Lifejackets on

“Always wear a lifejacket, it could save your life!”

Living right on the shoreline, we have learned to have a healthy respect for the water. For all its beauty, the sea is a powerful and dangerous thing. If I was the boating type, I would know that without a well fitting lifejacket, I would struggle to keep my head above water if I went overboard.

Given that I am absolutely terrified of ferries, yes ferries (thanks, TV news, for imprinting the Debrugge disaster into my brain at a young tender age), there won’t be much boating action happening anywhere round here anytime soon. But if I was to step onto a boat, I would certainly be doing so with my lifejacket fastened tight.

Sometimes I have likened our experiences of raising Orange to what I imagine it must be like to sail the high seas, if you are a sea-legged kind of person. Periods of calm, serenity, beauty, a feeling of deep connection with what life is all about (and, of course, rather a lot of fun), interspersed with raging storms that you have no choice but to keep your head and steer your ship through if you want to make it to the other side.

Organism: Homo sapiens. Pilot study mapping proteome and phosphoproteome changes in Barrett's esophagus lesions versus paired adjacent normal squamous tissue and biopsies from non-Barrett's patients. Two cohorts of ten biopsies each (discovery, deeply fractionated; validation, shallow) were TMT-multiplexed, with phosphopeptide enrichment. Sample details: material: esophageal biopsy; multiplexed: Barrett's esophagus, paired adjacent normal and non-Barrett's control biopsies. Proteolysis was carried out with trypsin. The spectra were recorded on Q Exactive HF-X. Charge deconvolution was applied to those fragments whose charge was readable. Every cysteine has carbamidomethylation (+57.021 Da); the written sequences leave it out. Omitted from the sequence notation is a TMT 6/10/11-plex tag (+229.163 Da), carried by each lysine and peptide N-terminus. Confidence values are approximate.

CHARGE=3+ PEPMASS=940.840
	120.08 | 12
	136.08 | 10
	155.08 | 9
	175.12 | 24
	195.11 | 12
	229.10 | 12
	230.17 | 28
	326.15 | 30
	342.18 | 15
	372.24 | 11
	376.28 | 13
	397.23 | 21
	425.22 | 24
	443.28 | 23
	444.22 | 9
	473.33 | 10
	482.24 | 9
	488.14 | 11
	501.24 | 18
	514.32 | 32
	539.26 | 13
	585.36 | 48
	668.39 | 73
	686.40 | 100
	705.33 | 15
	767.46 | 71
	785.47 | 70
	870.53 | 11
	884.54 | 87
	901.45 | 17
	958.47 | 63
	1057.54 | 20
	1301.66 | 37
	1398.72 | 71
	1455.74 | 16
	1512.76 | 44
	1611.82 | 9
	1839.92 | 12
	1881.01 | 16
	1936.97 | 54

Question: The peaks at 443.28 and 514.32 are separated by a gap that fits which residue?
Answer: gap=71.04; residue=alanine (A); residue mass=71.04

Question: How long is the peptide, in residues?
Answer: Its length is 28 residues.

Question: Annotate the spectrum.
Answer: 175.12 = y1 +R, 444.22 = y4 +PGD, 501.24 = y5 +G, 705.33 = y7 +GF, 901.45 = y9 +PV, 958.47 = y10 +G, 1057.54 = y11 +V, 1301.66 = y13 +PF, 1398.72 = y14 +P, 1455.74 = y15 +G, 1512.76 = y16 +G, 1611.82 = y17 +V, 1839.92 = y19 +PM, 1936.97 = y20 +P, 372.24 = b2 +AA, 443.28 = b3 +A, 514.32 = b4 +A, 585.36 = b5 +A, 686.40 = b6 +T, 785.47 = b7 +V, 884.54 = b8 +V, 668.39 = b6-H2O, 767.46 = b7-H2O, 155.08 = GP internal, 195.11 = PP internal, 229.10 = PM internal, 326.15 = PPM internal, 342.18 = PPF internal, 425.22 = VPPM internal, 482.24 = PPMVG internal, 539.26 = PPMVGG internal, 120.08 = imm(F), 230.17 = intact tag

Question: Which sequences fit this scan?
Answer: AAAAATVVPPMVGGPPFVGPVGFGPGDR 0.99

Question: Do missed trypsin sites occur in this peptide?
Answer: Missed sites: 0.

Life can be like that for any of us, I know, but in raising Orange we know that he will be dependent on us for life and we must equip ourselves for many a storm to come.

As Orange has got bigger, we have learned that we cannot do this on our own.

For the last few months, we have been testing waters of an entirely different kind. Orange has been going to stay with a respite carer for an overnight stay or two. He has just returned from his longest stay yet – two days and one night – that for the first time we were not too exhausted to enjoy.

For the last two days, while Orange has been waited upon hand and foot, utterly spoiled, and taken out to enjoy the winter sun at Mount Edgcumbe, Bea, Gavin and I have made the most of doing some of the most un-wheelchair-friendly activities we could find.

Seaton's Tower

We have climbed lighthouses. We have ridden bikes. We have walked the seafront. We have swum, splashed and goofed about in swimming pools. And we have eaten rather a lot of ribs. And ice cream.